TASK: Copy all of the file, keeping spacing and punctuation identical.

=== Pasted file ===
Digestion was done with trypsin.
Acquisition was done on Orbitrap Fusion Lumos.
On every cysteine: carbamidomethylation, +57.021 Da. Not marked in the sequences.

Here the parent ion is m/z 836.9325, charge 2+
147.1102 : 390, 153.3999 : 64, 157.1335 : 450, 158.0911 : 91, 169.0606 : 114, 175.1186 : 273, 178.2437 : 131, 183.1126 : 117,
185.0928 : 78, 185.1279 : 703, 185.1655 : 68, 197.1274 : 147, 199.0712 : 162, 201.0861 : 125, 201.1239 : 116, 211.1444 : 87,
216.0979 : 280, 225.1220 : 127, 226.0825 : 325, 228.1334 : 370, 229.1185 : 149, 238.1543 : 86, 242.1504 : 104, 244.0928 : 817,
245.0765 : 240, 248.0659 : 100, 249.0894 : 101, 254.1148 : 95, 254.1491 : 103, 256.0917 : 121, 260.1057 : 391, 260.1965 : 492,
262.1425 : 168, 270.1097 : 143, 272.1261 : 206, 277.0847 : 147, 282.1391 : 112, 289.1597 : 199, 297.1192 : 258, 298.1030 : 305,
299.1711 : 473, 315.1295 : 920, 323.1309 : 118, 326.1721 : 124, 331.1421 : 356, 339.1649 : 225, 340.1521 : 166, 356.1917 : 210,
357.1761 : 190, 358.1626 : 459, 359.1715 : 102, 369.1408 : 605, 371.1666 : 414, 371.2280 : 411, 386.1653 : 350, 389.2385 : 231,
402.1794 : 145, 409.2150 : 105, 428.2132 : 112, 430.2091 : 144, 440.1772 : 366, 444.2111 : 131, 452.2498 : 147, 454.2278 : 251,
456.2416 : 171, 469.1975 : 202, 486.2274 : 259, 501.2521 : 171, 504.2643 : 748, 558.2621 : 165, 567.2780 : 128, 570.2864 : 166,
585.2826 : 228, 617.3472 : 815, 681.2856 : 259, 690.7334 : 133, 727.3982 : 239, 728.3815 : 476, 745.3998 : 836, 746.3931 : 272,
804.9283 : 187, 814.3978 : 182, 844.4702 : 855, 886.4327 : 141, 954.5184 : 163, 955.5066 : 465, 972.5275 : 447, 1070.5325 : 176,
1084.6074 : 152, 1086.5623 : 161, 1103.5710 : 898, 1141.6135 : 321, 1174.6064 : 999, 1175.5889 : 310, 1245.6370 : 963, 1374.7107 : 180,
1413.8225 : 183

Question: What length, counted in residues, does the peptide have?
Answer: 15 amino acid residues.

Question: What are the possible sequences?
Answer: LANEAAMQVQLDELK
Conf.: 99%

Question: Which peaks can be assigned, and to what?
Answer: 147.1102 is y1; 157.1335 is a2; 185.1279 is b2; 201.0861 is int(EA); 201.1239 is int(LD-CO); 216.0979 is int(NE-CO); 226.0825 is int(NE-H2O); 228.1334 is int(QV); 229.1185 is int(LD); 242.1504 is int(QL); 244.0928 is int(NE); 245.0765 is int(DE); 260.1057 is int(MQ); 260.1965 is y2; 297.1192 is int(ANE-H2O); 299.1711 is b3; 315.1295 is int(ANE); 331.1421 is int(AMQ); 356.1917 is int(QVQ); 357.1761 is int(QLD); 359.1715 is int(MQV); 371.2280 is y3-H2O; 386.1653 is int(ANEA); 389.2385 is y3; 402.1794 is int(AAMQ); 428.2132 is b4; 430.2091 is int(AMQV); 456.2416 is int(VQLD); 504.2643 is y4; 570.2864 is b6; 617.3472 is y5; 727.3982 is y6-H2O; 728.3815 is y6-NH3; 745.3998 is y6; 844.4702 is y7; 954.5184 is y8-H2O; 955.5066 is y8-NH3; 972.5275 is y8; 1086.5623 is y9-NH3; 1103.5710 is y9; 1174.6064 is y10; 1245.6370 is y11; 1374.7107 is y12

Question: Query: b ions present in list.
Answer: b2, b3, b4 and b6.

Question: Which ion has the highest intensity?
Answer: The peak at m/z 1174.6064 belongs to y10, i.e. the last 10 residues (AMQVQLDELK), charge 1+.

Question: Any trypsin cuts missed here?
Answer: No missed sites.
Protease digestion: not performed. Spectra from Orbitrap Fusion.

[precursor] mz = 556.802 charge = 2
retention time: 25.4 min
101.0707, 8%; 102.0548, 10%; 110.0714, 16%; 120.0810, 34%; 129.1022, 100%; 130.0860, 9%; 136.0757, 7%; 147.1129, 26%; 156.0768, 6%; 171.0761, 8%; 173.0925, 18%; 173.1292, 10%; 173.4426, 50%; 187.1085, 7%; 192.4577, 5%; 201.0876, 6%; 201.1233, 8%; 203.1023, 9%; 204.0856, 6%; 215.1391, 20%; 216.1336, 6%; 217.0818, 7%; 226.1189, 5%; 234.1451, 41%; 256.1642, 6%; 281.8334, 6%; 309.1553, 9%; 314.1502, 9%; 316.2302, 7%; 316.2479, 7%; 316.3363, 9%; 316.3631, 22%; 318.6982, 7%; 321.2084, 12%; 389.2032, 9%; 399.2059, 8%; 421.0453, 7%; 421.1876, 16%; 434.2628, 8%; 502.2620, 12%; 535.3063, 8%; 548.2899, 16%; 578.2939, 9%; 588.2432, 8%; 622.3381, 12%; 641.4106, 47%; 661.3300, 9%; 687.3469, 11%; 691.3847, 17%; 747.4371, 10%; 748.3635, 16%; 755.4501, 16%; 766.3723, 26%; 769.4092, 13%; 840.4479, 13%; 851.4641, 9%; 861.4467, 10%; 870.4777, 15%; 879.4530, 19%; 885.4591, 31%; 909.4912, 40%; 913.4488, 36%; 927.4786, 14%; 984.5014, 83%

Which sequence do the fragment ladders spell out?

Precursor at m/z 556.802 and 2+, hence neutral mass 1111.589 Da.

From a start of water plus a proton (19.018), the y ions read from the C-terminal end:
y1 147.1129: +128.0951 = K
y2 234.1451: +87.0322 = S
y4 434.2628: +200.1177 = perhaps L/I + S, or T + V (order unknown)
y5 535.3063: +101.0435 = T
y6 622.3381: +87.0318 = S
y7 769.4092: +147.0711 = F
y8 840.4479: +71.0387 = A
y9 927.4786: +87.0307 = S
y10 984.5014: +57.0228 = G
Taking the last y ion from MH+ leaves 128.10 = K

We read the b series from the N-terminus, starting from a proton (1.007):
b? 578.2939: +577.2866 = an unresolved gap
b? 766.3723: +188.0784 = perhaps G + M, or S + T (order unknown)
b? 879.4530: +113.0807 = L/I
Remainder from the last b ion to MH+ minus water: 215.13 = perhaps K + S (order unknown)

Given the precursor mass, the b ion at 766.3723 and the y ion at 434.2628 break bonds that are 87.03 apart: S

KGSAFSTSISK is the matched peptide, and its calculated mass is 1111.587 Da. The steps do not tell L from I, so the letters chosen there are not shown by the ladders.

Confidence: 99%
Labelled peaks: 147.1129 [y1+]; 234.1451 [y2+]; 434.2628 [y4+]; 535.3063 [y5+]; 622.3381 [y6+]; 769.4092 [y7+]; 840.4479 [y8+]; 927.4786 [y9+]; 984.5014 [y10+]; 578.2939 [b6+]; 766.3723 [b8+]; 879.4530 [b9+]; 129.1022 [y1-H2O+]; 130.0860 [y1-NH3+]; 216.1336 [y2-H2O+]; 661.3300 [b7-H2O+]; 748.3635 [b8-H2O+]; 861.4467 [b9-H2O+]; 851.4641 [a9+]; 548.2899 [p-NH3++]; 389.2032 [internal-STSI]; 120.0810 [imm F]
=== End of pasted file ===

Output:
Digestion was done with trypsin.
Acquisition was done on Orbitrap Fusion Lumos.
On every cysteine: carbamidomethylation, +57.021 Da. Not marked in the sequences.

Here the parent ion is m/z 836.9325, charge 2+
147.1102 : 390, 153.3999 : 64, 157.1335 : 450, 158.0911 : 91, 169.0606 : 114, 175.1186 : 273, 178.2437 : 131, 183.1126 : 117,
185.0928 : 78, 185.1279 : 703, 185.1655 : 68, 197.1274 : 147, 199.0712 : 162, 201.0861 : 125, 201.1239 : 116, 211.1444 : 87,
216.0979 : 280, 225.1220 : 127, 226.0825 : 325, 228.1334 : 370, 229.1185 : 149, 238.1543 : 86, 242.1504 : 104, 244.0928 : 817,
245.0765 : 240, 248.0659 : 100, 249.0894 : 101, 254.1148 : 95, 254.1491 : 103, 256.0917 : 121, 260.1057 : 391, 260.1965 : 492,
262.1425 : 168, 270.1097 : 143, 272.1261 : 206, 277.0847 : 147, 282.1391 : 112, 289.1597 : 199, 297.1192 : 258, 298.1030 : 305,
299.1711 : 473, 315.1295 : 920, 323.1309 : 118, 326.1721 : 124, 331.1421 : 356, 339.1649 : 225, 340.1521 : 166, 356.1917 : 210,
357.1761 : 190, 358.1626 : 459, 359.1715 : 102, 369.1408 : 605, 371.1666 : 414, 371.2280 : 411, 386.1653 : 350, 389.2385 : 231,
402.1794 : 145, 409.2150 : 105, 428.2132 : 112, 430.2091 : 144, 440.1772 : 366, 444.2111 : 131, 452.2498 : 147, 454.2278 : 251,
456.2416 : 171, 469.1975 : 202, 486.2274 : 259, 501.2521 : 171, 504.2643 : 748, 558.2621 : 165, 567.2780 : 128, 570.2864 : 166,
585.2826 : 228, 617.3472 : 815, 681.2856 : 259, 690.7334 : 133, 727.3982 : 239, 728.3815 : 476, 745.3998 : 836, 746.3931 : 272,
804.9283 : 187, 814.3978 : 182, 844.4702 : 855, 886.4327 : 141, 954.5184 : 163, 955.5066 : 465, 972.5275 : 447, 1070.5325 : 176,
1084.6074 : 152, 1086.5623 : 161, 1103.5710 : 898, 1141.6135 : 321, 1174.6064 : 999, 1175.5889 : 310, 1245.6370 : 963, 1374.7107 : 180,
1413.8225 : 183

Question: What length, counted in residues, does the peptide have?
Answer: 15 amino acid residues.

Question: What are the possible sequences?
Answer: LANEAAMQVQLDELK
Conf.: 99%

Question: Which peaks can be assigned, and to what?
Answer: 147.1102 is y1; 157.1335 is a2; 185.1279 is b2; 201.0861 is int(EA); 201.1239 is int(LD-CO); 216.0979 is int(NE-CO); 226.0825 is int(NE-H2O); 228.1334 is int(QV); 229.1185 is int(LD); 242.1504 is int(QL); 244.0928 is int(NE); 245.0765 is int(DE); 260.1057 is int(MQ); 260.1965 is y2; 297.1192 is int(ANE-H2O); 299.1711 is b3; 315.1295 is int(ANE); 331.1421 is int(AMQ); 356.1917 is int(QVQ); 357.1761 is int(QLD); 359.1715 is int(MQV); 371.2280 is y3-H2O; 386.1653 is int(ANEA); 389.2385 is y3; 402.1794 is int(AAMQ); 428.2132 is b4; 430.2091 is int(AMQV); 456.2416 is int(VQLD); 504.2643 is y4; 570.2864 is b6; 617.3472 is y5; 727.3982 is y6-H2O; 728.3815 is y6-NH3; 745.3998 is y6; 844.4702 is y7; 954.5184 is y8-H2O; 955.5066 is y8-NH3; 972.5275 is y8; 1086.5623 is y9-NH3; 1103.5710 is y9; 1174.6064 is y10; 1245.6370 is y11; 1374.7107 is y12

Question: Query: b ions present in list.
Answer: b2, b3, b4 and b6.

Question: Which ion has the highest intensity?
Answer: The peak at m/z 1174.6064 belongs to y10, i.e. the last 10 residues (AMQVQLDELK), charge 1+.

Question: Any trypsin cuts missed here?
Answer: No missed sites.
Protease digestion: not performed. Spectra from Orbitrap Fusion.

[precursor] mz = 556.802 charge = 2
retention time: 25.4 min
101.0707, 8%; 102.0548, 10%; 110.0714, 16%; 120.0810, 34%; 129.1022, 100%; 130.0860, 9%; 136.0757, 7%; 147.1129, 26%; 156.0768, 6%; 171.0761, 8%; 173.0925, 18%; 173.1292, 10%; 173.4426, 50%; 187.1085, 7%; 192.4577, 5%; 201.0876, 6%; 201.1233, 8%; 203.1023, 9%; 204.0856, 6%; 215.1391, 20%; 216.1336, 6%; 217.0818, 7%; 226.1189, 5%; 234.1451, 41%; 256.1642, 6%; 281.8334, 6%; 309.1553, 9%; 314.1502, 9%; 316.2302, 7%; 316.2479, 7%; 316.3363, 9%; 316.3631, 22%; 318.6982, 7%; 321.2084, 12%; 389.2032, 9%; 399.2059, 8%; 421.0453, 7%; 421.1876, 16%; 434.2628, 8%; 502.2620, 12%; 535.3063, 8%; 548.2899, 16%; 578.2939, 9%; 588.2432, 8%; 622.3381, 12%; 641.4106, 47%; 661.3300, 9%; 687.3469, 11%; 691.3847, 17%; 747.4371, 10%; 748.3635, 16%; 755.4501, 16%; 766.3723, 26%; 769.4092, 13%; 840.4479, 13%; 851.4641, 9%; 861.4467, 10%; 870.4777, 15%; 879.4530, 19%; 885.4591, 31%; 909.4912, 40%; 913.4488, 36%; 927.4786, 14%; 984.5014, 83%

Which sequence do the fragment ladders spell out?

Precursor at m/z 556.802 and 2+, hence neutral mass 1111.589 Da.

From a start of water plus a proton (19.018), the y ions read from the C-terminal end:
y1 147.1129: +128.0951 = K
y2 234.1451: +87.0322 = S
y4 434.2628: +200.1177 = perhaps L/I + S, or T + V (order unknown)
y5 535.3063: +101.0435 = T
y6 622.3381: +87.0318 = S
y7 769.4092: +147.0711 = F
y8 840.4479: +71.0387 = A
y9 927.4786: +87.0307 = S
y10 984.5014: +57.0228 = G
Taking the last y ion from MH+ leaves 128.10 = K

We read the b series from the N-terminus, starting from a proton (1.007):
b? 578.2939: +577.2866 = an unresolved gap
b? 766.3723: +188.0784 = perhaps G + M, or S + T (order unknown)
b? 879.4530: +113.0807 = L/I
Remainder from the last b ion to MH+ minus water: 215.13 = perhaps K + S (order unknown)

Given the precursor mass, the b ion at 766.3723 and the y ion at 434.2628 break bonds that are 87.03 apart: S

KGSAFSTSISK is the matched peptide, and its calculated mass is 1111.587 Da. The steps do not tell L from I, so the letters chosen there are not shown by the ladders.

Confidence: 99%
Labelled peaks: 147.1129 [y1+]; 234.1451 [y2+]; 434.2628 [y4+]; 535.3063 [y5+]; 622.3381 [y6+]; 769.4092 [y7+]; 840.4479 [y8+]; 927.4786 [y9+]; 984.5014 [y10+]; 578.2939 [b6+]; 766.3723 [b8+]; 879.4530 [b9+]; 129.1022 [y1-H2O+]; 130.0860 [y1-NH3+]; 216.1336 [y2-H2O+]; 661.3300 [b7-H2O+]; 748.3635 [b8-H2O+]; 861.4467 [b9-H2O+]; 851.4641 [a9+]; 548.2899 [p-NH3++]; 389.2032 [internal-STSI]; 120.0810 [imm F]